Peter is then left to face alone the conflicting demands of his sales force, who resist being separated from the parent company, the challenge of developing an independent corporate identity with his sales channels, and the challenge of transforming a successful but conservative division into an entrepreneurial stand-alone company. In the process of trying to mediate these conflicting demands without Paul’s support, Peter literally finds himself “in over his head” in meeting the 4th order tasks set in front of him.
Kegan goes on to show how most popular management theorists, either unfamiliar with or dismissive of an adult developmental approach, wrongly assess Peter as having a skills or character deficit, where in fact the issue is the complexity or order of consciousness that Peter uses to construct his reality.
No amount of training or exhortation to self-empowerment will help Peter if his fundamental frame of reference is to work within an externally created value system. Like water to fish, working within a received frame of values is subject (implicit) rather than object (explicit) to Peter’s current order of consciousness, and any attempt to help him construct a culture for his new company must address this vertical as opposed to horizontal developmental challenge to succeed. Using Kegan’s terminology, we could say that effectiveness in most businesses today requires a fourth order stage of consciousness. This demand poses a significant challenge since, according to Kegan’s research, from one-half to two-thirds of the adult population have not fully reached this stage. At Decurion, the challenge is greater. The business conditions we face (and those we consciously create) call for us to move through the fourth order (Worldcentric) to the fifth order level of development (Integral or Second Tier).
What does this stage of development look like? People operating from a Second Tier developmental level respond to competency and reason, not authority and rules. They respect the power of knowledge and necessity, not the authority of rank or dogma. They can fight for themselves but are not defensive or suspicious. They gain satisfaction from doing well but are not ambitious for themselves. They are free from inner compulsiveness and can enjoy the best in life. Second Tier decision makers are highly principled, knowledge centered, and able to resolve paradoxes. They blend natural flows, look up- and downstream, and plan for the long range.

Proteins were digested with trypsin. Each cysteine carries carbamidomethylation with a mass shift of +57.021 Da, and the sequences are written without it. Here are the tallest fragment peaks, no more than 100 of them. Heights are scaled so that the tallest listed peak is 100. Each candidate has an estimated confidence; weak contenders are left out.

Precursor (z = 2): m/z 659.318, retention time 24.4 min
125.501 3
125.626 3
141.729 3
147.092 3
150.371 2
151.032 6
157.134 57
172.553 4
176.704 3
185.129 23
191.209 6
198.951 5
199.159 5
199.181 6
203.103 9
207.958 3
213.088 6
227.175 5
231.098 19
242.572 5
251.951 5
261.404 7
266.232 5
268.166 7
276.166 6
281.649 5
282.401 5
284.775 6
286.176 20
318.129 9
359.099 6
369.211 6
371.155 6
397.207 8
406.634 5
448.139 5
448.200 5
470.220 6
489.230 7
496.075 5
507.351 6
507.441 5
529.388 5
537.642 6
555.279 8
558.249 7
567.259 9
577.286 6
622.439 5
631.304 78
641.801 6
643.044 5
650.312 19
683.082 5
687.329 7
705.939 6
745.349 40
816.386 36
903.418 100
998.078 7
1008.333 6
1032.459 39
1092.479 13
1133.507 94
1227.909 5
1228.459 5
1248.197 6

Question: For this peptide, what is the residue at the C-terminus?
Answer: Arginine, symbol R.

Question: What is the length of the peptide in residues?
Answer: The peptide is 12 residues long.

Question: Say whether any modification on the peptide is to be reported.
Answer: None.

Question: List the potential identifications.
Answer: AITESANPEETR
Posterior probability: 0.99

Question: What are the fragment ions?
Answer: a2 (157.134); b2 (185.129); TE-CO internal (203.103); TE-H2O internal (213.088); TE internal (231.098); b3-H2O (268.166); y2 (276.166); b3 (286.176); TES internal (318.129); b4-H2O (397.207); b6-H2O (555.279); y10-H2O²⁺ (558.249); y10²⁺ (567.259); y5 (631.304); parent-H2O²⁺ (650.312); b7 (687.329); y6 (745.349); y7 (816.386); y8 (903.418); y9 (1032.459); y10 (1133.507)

According to Kegan, when firmly established at fifth order or Second Tier, “you start to build a way of constructing the world that is much more friendly to contradiction, to oppositeness, to being able to hold onto multiple systems of thinking. You begin to see the life project is not about continuing to defend one formation of the self but about the ability to have the self literally be transformative. This means that the self is more about movement through different forms of consciousness than about defending and identifying with any one form.” Elsewhere, Kegan says that at this stage we sometimes let problems solve us rather than thinking we need always to solve them. Clearly, operating from Second Tier involves considerable advancement in the lines of development we call Identity and Self-Management. This begs the question of how one advances from one stage to the next.
Transformation from one developmental stage to the next might be thought of as the process of fitting ourselves to increasingly complex life conditions as they emerge. And this process appears to have certain features that remain fairly constant across individuals and stages. First, one has to be at a particular stage for a fairly long time, having fully experienced it and having used it to solve the problems that presented themselves. Second, some dissonance sets in. It becomes increasingly apparent that there are problems one cannot solve from one’s current stage. Third, one must have insight into one’s present situation, into one’s value structures, mental models, and view of the self. This insight is the shift from what one sees as subject, as part of oneself, to what one sees as object, as something one can reflect upon and manage. What was subject in one stage becomes object in the next. Identifying and resolving barriers and, finally, consolidation and support represent the final steps in the transformation from one stage to the next.
The proper balance of challenge and support is the key to developmental growth. Changing business conditions often supply the challenge. Decurion provides support through such means as daily coaching, constructive criticism from peers, formal performance dialogues with supervisors, and our classes in the Practice of Self-Management and Aikido.